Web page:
wood burning stoves 2.0*
The moose likes Beginning Java and the fly likes trivial program definition Big Moose Saloon
  Search | Java FAQ | Recent Topics | Flagged Topics | Hot Topics | Zero Replies
Register / Login


Win a copy of OCM Java EE 6 Enterprise Architect Exam Guide this week in the OCMJEA forum!
JavaRanch » Java Forums » Java » Beginning Java
Bookmark "trivial program definition" Watch "trivial program definition" New topic
Author

trivial program definition

Antoine Waugh
Ranch Hand

Joined: Jan 24, 2004
Posts: 66
hey there,
despite having my scjp, and using this term commonly, i would like to know other's definition and interpretation of a 'trivial program'
is it one in which we simply see as straight forward, or its methods are consisted of purely set and get functionality?
all comments welcome!
-twans


B.C.S.T, SCJP, Hero
Barry Gaunt
Ranch Hand

Joined: Aug 03, 2002
Posts: 7729
In a lot of cases saying it's "a trivial program" is "hand waving". Usually because the speaker cannot define the problem even. Even simple problems give rise to non-trivial programs. What's trivial to you may not be trivial to me (and vice versa). Or even trivial to you again 6 months later.
I would perhaps use the term for a "throw-away" program, that is use once, use its result, and forget it:

Could do it in less using Python
[ May 12, 2004: Message edited by: Barry Gaunt ]

Ask a Meaningful Question and HowToAskQuestionsOnJavaRanch
Getting someone to think and try something out is much more useful than just telling them the answer.
fred rosenberger
lowercase baba
Bartender

Joined: Oct 02, 2003
Posts: 11257
    
  16

That's the thing about trivia - if you know it, it's trivial. if you don't, it's hard, irrelevant, impossible, dumb... I got to a lot of "trivia nights", and hear this sort of thing ofter.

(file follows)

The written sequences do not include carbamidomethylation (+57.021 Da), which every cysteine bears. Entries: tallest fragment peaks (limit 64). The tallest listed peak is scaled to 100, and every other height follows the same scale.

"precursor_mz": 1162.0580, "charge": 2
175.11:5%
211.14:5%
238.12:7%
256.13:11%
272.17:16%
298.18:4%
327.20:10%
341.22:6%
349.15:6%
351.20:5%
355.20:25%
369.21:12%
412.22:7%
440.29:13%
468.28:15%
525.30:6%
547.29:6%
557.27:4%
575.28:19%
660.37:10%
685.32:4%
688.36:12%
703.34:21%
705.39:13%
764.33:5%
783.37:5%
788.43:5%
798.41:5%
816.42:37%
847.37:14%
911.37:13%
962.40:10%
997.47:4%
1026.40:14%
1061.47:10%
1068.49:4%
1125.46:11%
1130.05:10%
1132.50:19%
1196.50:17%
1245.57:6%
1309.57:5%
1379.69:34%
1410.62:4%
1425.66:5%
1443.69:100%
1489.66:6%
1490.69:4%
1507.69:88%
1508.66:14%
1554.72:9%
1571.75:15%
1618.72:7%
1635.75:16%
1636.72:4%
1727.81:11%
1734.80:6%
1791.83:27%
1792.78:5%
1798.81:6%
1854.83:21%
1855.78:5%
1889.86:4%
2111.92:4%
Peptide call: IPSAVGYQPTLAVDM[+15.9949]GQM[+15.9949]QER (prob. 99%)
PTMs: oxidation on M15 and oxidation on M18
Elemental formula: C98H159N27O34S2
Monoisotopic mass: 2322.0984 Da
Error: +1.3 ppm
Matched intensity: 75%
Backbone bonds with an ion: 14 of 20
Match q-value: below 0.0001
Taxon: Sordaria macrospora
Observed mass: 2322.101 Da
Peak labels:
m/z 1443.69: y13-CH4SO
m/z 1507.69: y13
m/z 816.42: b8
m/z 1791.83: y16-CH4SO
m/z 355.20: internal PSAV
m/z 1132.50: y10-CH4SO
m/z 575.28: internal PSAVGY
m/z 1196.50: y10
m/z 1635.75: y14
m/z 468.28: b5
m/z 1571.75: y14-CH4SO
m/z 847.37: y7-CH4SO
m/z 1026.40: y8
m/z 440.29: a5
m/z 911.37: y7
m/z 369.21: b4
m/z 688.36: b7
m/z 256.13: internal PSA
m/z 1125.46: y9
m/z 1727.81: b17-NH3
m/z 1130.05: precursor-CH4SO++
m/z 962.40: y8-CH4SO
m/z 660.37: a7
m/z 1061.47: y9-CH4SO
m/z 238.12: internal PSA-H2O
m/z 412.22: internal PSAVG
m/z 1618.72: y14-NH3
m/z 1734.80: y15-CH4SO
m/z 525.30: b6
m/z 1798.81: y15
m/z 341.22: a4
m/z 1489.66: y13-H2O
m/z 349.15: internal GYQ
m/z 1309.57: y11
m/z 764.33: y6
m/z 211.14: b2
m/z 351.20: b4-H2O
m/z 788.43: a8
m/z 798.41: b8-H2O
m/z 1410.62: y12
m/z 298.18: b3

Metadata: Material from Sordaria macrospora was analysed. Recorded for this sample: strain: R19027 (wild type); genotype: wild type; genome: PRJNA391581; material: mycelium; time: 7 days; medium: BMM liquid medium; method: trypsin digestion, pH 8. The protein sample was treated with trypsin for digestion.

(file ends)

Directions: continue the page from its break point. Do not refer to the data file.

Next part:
Java is the same way. a "helloWorld" program would not be trivial to my wife, who has no java (or any programming language) skills, but it is to me.
I know a guy who would consider implementing a database transaction manager as trivial, whereas i would have no idea where to start.
I guess my point is that i don't think there is (pardon the pun) a trivial answer to your question.
;-)


There are only two hard things in computer science: cache invalidation, naming things, and off-by-one errors
Antoine Waugh
Ranch Hand

Joined: Jan 24, 2004
Posts: 66
i completely agree with both your responses;
and i helped a friend doing his Bach Comp. Sci with a java project. It claimed that 1 of 3 classes handed in was 'trivial'; and thus he was unable to acheieve a distinction.
My argument is:
If a class/objects fulfil their criteria, and purpose, then there is no need (even in an acedemic sense) to make things more complicated than they need to be.
Understandibly if a solution is handed in which is 'trivial' for most java programmers, i.e. too simple; then i agree with the criteria limiting that person to a pass mark maximum. However, if the assigned problem is 'trivial' in the first place; there is only a degree to how complex you can make it, before breaking fundamental oop techniques and ideology.
Thanks for your responses, and i am in complete agreement. If only the University of Sydney saw the difference between a working solution and that of a 'trivial' one.
-twans
Stan James
(instanceof Sidekick)
Ranch Hand

Joined: Jan 29, 2003
Posts: 8791
Trivial may mean not complex enough to warrant certain levels of design or object quality. Or is that throwaway?


A good question is never answered. It is not a bolt to be tightened into place but a seed to be planted and to bear more seed toward the hope of greening the landscape of the idea. John Ciardi
 
It is sorta covered in the JavaRanch Style Guide.
 
subject: trivial program definition